Discrimination | Oregon

BigGayDeal.com

Reinstated Oregon Teacher Seth Stambaugh Talks To Towleroad

6a00d8341c730253ef01348862b9e4970c-800wi
By now you've all read about Seth Stambaugh, the Beaverton, Oregon student teacher who lost his job last month after coming out to one of his fourth grade students. Stambaugh got his job back last Thursday and through his lawyer Lake Perriguey, has stated that that he "is joyous beyond belief" to have his fulfiling teaching job back. According to Perriguey, later that same day, Beaverton School Superitendant Jerome Colonna held a public "listening session" with the board of the school district and admitted that the complaint from a parent that resulted in Stambaugh's removal was handled improperly. I caught up with Seth and asked him some questions about his experience over the past six months.

SP: What was your initial reaction when you heard that your job would be reinstated?

SS: Absolute excitement. This is, and always has been, about the students. I am very excited to return to them.

SP: Did you ever receive an official apology form the Beaverton School District?

SS: I have not received any official or unofficial apology from anyone.

SP: Did they ever explain to you why they have now decided to give you back your job?

SS: I have not received any contact regarding my reinstatement, nor the decisions made that enacted it, from the Beaverton School District. I was informed of the decision for reinstatement by my Alma mater, Lewis and Clark Graduate School. From what I understand, the Beaverton School District now recognizes that they erred in judgment, but I have heard no apology nor any news regarding why the decision for reinstatement, which I am thrilled about, was made.

Read more from Seth, AFTER THE JUMP.


SP: You've said that getting your teaching position back is a "great first step" but that "it is only that, a first step." What are the other steps that you would see take place?

6a00d8341c730253ef0133f4cd82e3970b-250wi SS: I would like to see students thriving in Beaverton and beyond, be they queer or otherwise.  Students should know that marginalized people exist, in this instance gay people.  This is a great teaching moment where we can send the message that difference does not mean adversity.  The diversity between and among all people should be valued as inherent and beautiful.

SP: You said that when you were first dismissed that you felt as if you were being asked to go back into the closet. Have you felt less likely to reveal your sexuality to people since the controversy began?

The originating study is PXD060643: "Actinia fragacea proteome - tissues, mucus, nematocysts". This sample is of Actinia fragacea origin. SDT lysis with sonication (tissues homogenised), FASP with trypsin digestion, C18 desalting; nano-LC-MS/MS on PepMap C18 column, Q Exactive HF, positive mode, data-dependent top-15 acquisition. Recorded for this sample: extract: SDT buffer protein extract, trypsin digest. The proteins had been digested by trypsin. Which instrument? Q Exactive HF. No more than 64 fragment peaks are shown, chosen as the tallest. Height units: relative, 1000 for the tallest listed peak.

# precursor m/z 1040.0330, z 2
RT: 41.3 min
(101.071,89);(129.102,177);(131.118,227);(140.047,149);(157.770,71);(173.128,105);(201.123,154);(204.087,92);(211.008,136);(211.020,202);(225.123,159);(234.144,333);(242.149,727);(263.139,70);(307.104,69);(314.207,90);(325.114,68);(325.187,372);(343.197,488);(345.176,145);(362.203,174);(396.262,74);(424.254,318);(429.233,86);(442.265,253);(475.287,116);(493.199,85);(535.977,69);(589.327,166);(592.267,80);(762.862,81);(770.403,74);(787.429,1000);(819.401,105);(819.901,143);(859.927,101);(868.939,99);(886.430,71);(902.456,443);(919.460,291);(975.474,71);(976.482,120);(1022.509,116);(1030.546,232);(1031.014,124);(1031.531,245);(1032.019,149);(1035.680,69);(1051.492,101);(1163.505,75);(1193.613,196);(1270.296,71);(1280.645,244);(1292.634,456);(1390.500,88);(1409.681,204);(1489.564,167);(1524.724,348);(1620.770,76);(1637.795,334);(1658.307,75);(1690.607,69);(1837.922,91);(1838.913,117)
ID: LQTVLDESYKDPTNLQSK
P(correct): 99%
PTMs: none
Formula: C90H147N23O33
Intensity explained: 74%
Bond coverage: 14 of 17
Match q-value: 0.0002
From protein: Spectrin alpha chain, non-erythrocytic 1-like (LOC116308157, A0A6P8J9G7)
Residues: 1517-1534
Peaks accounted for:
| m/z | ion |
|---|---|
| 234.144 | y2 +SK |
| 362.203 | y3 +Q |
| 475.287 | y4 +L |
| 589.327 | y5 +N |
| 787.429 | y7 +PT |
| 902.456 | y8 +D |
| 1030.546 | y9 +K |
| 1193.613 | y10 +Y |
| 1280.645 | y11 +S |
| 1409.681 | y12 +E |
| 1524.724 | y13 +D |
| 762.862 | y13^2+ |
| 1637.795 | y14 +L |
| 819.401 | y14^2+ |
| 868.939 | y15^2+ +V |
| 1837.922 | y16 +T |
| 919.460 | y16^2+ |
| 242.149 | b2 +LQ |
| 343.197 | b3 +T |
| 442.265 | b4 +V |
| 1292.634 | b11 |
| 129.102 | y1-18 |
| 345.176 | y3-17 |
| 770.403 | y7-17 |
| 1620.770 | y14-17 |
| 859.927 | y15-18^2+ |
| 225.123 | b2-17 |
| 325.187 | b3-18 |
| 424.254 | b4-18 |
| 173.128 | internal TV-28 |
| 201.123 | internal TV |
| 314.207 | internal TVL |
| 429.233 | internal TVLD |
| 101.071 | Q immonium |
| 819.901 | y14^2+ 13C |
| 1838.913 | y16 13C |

SS: I came out of the closet when I was 16 in a very supportive family.  I was very lucky in that.  Their support, along with the support of the communities I have lived in, and that of my attorney, Lake Perriguey, have reaffirmed that queer is okay.  We do not exist in a social vacuum, and, as I said earlier, I value the diversity among and between people in terms of our differences as something that we, all as humans, can learn from.  Comfortableness about being out varies from person to person, understandably, but I have been out for a long time.  At the suggestion that I might have to become more closeted again, I feel absolute terror.  I think doing so would be a backwards step, and plan on being honest. 

SP: There's been a lot of debate from those who supported your dismissal about what a nine-year-old can and cannot comprehend. How do you feel about a fourth grader's ability to understand homosexuality?

SS: I was never given any indication that my marital status was an issue that could be so controversial.  Staff as well as other student-teachers at Sexton Mountain Elementary freely discussed their marital status and displayed pictures of their families...I did not realize that heterosexuality had to be attached to those valuable stories and photographs.

SP: Have you heard from the parent who apparently complained about your appearance and then about the controversial conversation?

SS: I have not heard from the parent in question, and would like to protect his or her confidentiality for the sake of their child.

SP: What has been the response from other parents from the school district?

SS: I have had a vast amount of support from parents in the district.  This is a learning moment for all of us, and I value it as such.

SP: Do you plan to pursue a discrimination lawsuit against the school district?